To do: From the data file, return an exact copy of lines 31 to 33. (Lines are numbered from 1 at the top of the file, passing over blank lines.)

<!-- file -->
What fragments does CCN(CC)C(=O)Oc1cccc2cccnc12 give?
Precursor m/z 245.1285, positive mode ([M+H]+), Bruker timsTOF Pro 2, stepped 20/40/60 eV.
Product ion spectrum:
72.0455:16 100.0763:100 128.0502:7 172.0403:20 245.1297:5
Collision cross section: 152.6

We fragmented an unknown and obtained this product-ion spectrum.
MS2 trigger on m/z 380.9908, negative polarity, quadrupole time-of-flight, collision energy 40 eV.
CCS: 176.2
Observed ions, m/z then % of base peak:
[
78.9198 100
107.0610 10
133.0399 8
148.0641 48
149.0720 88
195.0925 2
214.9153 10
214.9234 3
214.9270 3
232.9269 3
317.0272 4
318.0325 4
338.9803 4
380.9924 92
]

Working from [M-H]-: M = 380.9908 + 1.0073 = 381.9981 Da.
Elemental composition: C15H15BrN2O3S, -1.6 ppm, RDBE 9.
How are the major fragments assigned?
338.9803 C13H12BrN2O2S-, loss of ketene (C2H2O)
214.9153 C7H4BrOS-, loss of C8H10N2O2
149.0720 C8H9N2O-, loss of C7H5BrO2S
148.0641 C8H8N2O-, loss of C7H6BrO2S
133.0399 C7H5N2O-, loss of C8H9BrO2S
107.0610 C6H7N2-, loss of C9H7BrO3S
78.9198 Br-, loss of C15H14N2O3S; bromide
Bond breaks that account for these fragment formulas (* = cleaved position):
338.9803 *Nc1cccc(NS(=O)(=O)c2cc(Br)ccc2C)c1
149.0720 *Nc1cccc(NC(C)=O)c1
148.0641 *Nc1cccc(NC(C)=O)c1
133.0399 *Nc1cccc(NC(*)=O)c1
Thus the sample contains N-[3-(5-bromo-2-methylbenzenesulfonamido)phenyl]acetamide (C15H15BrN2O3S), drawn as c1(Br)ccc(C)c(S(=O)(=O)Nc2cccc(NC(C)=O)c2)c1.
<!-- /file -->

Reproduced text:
149.0720 C8H9N2O-, loss of C7H5BrO2S
148.0641 C8H8N2O-, loss of C7H6BrO2S
133.0399 C7H5N2O-, loss of C8H9BrO2S